The need to increase drinking water quality monitoring in rural sub-Saharan Africa is widely recognised. Rural water service providers (RWSPs) may be positioned to include water quality monitoring in their activities; however, it is important that water safety activities do not compromise cooperation between the RWSP, bureaucracy, and communities. Using dilemma analysis, drawing on an institutional experiment engaging 76 stakeholders, we find that conceptualising water quality versus quantity...Expand abstract
- Publication status:
- Peer review status:
- Peer reviewed
- Copyright holder:
- S. Nowicki et al.
- Copyright date:
- Rights statement:
- © The Author(s) 2020. This article is licensed under a Creative Commons Attribution 4.0 International License, which permits use, sharing, adaptation, distribution and reproduction in any medium or format, as long as you give appropriate credit to the original author(s) and the source, provide a link to the Creative Commons license, and indicate if changes were made. The images or other third party material in this article are included in the article’s Creative Commons license, unless indicated otherwise in a credit line to the material. If material is not included in the article’s Creative Commons license and your intended use is not permitted by statutory regulation or exceeds the permitted use, you will need to obtain permission directly from the copyright holder. To view a copy of this license, visit http://creativecommons.org/licenses/by/4.0/.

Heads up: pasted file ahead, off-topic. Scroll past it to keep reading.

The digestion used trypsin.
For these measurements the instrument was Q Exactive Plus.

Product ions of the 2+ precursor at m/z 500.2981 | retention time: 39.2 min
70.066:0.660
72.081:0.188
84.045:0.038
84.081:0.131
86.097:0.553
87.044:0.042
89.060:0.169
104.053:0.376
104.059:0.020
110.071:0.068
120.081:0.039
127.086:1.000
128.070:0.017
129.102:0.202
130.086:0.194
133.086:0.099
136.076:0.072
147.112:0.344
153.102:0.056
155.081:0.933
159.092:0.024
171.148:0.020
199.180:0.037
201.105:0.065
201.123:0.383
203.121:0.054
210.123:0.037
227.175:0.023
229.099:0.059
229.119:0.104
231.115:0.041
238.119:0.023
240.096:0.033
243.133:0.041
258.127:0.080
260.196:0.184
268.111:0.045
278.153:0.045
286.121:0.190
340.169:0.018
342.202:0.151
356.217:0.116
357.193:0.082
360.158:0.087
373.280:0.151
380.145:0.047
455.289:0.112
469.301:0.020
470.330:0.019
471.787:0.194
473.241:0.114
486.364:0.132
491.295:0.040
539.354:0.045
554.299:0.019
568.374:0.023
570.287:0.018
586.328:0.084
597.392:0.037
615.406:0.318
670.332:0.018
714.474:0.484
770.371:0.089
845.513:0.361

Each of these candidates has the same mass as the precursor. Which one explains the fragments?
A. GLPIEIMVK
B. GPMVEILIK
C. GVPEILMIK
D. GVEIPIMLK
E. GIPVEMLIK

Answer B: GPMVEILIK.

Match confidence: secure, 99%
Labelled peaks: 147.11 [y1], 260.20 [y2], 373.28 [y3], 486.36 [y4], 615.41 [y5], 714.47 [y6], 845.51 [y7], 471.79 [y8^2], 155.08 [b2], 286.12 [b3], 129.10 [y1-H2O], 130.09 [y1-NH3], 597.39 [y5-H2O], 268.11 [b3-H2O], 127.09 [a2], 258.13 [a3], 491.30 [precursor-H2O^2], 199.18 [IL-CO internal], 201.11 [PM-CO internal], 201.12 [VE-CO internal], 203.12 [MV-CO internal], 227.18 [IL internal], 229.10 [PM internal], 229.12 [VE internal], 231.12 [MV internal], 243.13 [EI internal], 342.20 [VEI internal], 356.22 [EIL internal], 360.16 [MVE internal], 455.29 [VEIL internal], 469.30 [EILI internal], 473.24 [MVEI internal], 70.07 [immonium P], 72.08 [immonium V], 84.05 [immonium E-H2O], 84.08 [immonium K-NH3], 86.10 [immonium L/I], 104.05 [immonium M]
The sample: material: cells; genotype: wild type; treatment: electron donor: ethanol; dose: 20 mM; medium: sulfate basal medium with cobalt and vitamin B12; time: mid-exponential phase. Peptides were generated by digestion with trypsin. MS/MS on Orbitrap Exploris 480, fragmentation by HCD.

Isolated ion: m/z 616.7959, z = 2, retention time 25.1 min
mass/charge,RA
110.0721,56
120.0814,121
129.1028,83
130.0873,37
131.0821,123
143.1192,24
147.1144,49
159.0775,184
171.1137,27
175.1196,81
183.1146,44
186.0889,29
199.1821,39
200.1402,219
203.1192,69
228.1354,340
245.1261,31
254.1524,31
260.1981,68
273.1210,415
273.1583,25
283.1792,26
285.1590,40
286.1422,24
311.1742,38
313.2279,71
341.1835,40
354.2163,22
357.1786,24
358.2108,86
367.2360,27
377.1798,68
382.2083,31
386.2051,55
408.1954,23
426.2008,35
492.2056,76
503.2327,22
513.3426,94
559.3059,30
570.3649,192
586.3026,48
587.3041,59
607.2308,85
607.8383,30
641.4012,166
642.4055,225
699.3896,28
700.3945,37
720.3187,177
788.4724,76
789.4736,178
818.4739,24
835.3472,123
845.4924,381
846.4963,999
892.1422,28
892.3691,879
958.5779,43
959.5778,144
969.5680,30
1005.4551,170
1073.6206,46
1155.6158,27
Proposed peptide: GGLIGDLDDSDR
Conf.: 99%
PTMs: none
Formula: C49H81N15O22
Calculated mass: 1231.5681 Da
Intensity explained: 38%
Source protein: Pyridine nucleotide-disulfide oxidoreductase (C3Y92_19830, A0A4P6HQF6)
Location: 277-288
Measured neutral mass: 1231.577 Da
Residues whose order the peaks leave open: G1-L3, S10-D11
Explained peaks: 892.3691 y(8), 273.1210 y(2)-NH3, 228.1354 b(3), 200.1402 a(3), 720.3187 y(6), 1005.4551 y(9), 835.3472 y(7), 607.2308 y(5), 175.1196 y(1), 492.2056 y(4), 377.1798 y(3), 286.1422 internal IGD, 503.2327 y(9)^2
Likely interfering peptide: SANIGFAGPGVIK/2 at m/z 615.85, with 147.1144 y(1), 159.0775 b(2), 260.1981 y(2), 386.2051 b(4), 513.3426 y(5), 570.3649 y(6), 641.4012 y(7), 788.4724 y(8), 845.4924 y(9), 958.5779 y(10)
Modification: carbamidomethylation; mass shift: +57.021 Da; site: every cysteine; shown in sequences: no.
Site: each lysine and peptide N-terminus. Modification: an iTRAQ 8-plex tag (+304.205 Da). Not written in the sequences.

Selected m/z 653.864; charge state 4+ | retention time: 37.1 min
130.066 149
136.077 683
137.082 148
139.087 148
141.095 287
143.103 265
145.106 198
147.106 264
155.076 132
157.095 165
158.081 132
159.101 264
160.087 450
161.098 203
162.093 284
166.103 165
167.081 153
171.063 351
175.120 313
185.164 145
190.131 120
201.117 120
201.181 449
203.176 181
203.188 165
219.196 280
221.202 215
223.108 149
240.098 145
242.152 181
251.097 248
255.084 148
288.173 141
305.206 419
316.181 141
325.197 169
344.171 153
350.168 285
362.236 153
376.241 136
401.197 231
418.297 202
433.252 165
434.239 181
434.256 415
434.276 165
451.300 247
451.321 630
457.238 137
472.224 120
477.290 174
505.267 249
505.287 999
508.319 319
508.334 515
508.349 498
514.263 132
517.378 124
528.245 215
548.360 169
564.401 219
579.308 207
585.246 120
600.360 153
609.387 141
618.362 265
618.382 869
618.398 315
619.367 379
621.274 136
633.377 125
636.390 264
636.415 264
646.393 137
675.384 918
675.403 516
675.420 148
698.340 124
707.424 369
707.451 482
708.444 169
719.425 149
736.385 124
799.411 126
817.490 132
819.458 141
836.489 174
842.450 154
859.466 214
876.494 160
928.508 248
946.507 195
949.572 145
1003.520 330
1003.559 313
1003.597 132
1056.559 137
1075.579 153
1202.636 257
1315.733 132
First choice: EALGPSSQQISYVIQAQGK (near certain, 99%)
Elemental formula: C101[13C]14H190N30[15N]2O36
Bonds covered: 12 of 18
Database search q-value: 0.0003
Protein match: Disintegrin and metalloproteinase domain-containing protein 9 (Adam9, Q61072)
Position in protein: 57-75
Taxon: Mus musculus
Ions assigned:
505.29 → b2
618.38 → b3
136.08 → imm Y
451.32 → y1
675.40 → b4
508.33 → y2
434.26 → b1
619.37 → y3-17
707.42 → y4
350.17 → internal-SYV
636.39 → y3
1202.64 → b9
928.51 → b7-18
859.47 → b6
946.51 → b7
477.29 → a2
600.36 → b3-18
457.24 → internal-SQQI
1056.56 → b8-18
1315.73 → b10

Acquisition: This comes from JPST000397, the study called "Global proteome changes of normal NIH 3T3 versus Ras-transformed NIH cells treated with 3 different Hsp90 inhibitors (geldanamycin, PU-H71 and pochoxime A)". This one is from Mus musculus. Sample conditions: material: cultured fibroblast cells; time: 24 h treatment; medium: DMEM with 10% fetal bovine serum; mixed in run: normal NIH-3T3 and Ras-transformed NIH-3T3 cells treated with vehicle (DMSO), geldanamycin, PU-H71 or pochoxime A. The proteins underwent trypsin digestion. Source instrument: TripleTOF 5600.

- CC Attribution (CC BY)
Including water quality monitoring in rural water services: why safe water requires challenging the quantity versus quality dichotomy
If you are the owner of this record, you can report an update to it here: Report update to this record